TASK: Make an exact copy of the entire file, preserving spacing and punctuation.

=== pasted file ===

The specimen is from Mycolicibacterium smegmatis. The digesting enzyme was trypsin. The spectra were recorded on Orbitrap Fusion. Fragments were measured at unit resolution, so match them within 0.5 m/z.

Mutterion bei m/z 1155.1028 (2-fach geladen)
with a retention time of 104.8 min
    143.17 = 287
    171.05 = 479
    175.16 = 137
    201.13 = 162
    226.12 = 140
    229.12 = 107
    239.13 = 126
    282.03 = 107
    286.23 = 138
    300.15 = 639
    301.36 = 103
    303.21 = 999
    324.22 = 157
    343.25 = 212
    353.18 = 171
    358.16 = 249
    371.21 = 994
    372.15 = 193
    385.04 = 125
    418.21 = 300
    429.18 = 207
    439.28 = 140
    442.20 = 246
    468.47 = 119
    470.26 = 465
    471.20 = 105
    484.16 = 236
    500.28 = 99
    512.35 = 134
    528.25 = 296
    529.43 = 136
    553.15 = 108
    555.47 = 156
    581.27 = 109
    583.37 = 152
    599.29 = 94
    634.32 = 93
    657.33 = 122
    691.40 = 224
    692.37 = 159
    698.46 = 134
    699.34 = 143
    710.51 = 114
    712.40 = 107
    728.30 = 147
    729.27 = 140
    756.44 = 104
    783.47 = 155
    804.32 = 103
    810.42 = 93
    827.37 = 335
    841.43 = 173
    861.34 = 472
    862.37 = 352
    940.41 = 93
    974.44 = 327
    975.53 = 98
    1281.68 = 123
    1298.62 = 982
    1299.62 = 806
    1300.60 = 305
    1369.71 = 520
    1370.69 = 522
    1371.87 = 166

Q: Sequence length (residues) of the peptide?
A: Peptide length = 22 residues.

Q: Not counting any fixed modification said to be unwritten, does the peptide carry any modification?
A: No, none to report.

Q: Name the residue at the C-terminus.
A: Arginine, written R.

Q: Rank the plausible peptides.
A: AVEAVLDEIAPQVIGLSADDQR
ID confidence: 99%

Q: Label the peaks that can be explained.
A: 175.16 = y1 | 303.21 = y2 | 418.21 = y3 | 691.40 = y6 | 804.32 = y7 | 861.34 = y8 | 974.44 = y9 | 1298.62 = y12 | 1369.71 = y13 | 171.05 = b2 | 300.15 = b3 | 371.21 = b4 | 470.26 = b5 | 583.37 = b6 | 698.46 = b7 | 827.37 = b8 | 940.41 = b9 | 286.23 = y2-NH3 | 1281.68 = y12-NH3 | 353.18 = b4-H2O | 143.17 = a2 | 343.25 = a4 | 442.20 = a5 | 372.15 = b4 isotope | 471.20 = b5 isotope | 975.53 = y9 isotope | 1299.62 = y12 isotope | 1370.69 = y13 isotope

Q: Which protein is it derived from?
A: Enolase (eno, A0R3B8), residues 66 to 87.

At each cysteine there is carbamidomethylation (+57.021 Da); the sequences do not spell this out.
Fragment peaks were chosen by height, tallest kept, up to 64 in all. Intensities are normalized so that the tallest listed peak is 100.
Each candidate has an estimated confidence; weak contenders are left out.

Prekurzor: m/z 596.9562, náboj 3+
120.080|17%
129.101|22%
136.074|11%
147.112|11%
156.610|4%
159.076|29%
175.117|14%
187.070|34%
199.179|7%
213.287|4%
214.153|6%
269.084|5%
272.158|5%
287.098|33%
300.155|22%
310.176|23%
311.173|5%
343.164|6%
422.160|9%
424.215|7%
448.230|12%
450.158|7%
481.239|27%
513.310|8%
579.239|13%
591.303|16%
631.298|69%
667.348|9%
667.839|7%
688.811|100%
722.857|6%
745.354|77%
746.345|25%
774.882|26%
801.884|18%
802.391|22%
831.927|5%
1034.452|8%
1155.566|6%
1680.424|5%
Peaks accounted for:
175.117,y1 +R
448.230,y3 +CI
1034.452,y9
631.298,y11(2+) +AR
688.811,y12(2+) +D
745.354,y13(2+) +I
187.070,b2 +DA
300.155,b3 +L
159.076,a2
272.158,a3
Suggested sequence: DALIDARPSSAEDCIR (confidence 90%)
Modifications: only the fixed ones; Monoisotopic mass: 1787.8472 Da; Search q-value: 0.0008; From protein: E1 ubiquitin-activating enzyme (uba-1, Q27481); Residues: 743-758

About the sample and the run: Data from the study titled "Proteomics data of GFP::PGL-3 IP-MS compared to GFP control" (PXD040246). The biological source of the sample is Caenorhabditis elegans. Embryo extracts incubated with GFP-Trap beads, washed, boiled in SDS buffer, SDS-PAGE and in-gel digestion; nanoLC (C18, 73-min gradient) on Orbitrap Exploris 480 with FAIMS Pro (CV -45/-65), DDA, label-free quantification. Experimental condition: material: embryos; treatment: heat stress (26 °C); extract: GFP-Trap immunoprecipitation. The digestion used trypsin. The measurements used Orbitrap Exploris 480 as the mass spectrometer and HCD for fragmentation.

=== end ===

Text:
The specimen is from Mycolicibacterium smegmatis. The digesting enzyme was trypsin. The spectra were recorded on Orbitrap Fusion. Fragments were measured at unit resolution, so match them within 0.5 m/z.

Mutterion bei m/z 1155.1028 (2-fach geladen)
with a retention time of 104.8 min
    143.17 = 287
    171.05 = 479
    175.16 = 137
    201.13 = 162
    226.12 = 140
    229.12 = 107
    239.13 = 126
    282.03 = 107
    286.23 = 138
    300.15 = 639
    301.36 = 103
    303.21 = 999
    324.22 = 157
    343.25 = 212
    353.18 = 171
    358.16 = 249
    371.21 = 994
    372.15 = 193
    385.04 = 125
    418.21 = 300
    429.18 = 207
    439.28 = 140
    442.20 = 246
    468.47 = 119
    470.26 = 465
    471.20 = 105
    484.16 = 236
    500.28 = 99
    512.35 = 134
    528.25 = 296
    529.43 = 136
    553.15 = 108
    555.47 = 156
    581.27 = 109
    583.37 = 152
    599.29 = 94
    634.32 = 93
    657.33 = 122
    691.40 = 224
    692.37 = 159
    698.46 = 134
    699.34 = 143
    710.51 = 114
    712.40 = 107
    728.30 = 147
    729.27 = 140
    756.44 = 104
    783.47 = 155
    804.32 = 103
    810.42 = 93
    827.37 = 335
    841.43 = 173
    861.34 = 472
    862.37 = 352
    940.41 = 93
    974.44 = 327
    975.53 = 98
    1281.68 = 123
    1298.62 = 982
    1299.62 = 806
    1300.60 = 305
    1369.71 = 520
    1370.69 = 522
    1371.87 = 166

Q: Sequence length (residues) of the peptide?
A: Peptide length = 22 residues.

Q: Not counting any fixed modification said to be unwritten, does the peptide carry any modification?
A: No, none to report.

Q: Name the residue at the C-terminus.
A: Arginine, written R.

Q: Rank the plausible peptides.
A: AVEAVLDEIAPQVIGLSADDQR
ID confidence: 99%

Q: Label the peaks that can be explained.
A: 175.16 = y1 | 303.21 = y2 | 418.21 = y3 | 691.40 = y6 | 804.32 = y7 | 861.34 = y8 | 974.44 = y9 | 1298.62 = y12 | 1369.71 = y13 | 171.05 = b2 | 300.15 = b3 | 371.21 = b4 | 470.26 = b5 | 583.37 = b6 | 698.46 = b7 | 827.37 = b8 | 940.41 = b9 | 286.23 = y2-NH3 | 1281.68 = y12-NH3 | 353.18 = b4-H2O | 143.17 = a2 | 343.25 = a4 | 442.20 = a5 | 372.15 = b4 isotope | 471.20 = b5 isotope | 975.53 = y9 isotope | 1299.62 = y12 isotope | 1370.69 = y13 isotope

Q: Which protein is it derived from?
A: Enolase (eno, A0R3B8), residues 66 to 87.

At each cysteine there is carbamidomethylation (+57.021 Da); the sequences do not spell this out.
Fragment peaks were chosen by height, tallest kept, up to 64 in all. Intensities are normalized so that the tallest listed peak is 100.
Each candidate has an estimated confidence; weak contenders are left out.

Prekurzor: m/z 596.9562, náboj 3+
120.080|17%
129.101|22%
136.074|11%
147.112|11%
156.610|4%
159.076|29%
175.117|14%
187.070|34%
199.179|7%
213.287|4%
214.153|6%
269.084|5%
272.158|5%
287.098|33%
300.155|22%
310.176|23%
311.173|5%
343.164|6%
422.160|9%
424.215|7%
448.230|12%
450.158|7%
481.239|27%
513.310|8%
579.239|13%
591.303|16%
631.298|69%
667.348|9%
667.839|7%
688.811|100%
722.857|6%
745.354|77%
746.345|25%
774.882|26%
801.884|18%
802.391|22%
831.927|5%
1034.452|8%
1155.566|6%
1680.424|5%
Peaks accounted for:
175.117,y1 +R
448.230,y3 +CI
1034.452,y9
631.298,y11(2+) +AR
688.811,y12(2+) +D
745.354,y13(2+) +I
187.070,b2 +DA
300.155,b3 +L
159.076,a2
272.158,a3
Suggested sequence: DALIDARPSSAEDCIR (confidence 90%)
Modifications: only the fixed ones; Monoisotopic mass: 1787.8472 Da; Search q-value: 0.0008; From protein: E1 ubiquitin-activating enzyme (uba-1, Q27481); Residues: 743-758

About the sample and the run: Data from the study titled "Proteomics data of GFP::PGL-3 IP-MS compared to GFP control" (PXD040246). The biological source of the sample is Caenorhabditis elegans. Embryo extracts incubated with GFP-Trap beads, washed, boiled in SDS buffer, SDS-PAGE and in-gel digestion; nanoLC (C18, 73-min gradient) on Orbitrap Exploris 480 with FAIMS Pro (CV -45/-65), DDA, label-free quantification. Experimental condition: material: embryos; treatment: heat stress (26 °C); extract: GFP-Trap immunoprecipitation. The digestion used trypsin. The measurements used Orbitrap Exploris 480 as the mass spectrometer and HCD for fragmentation.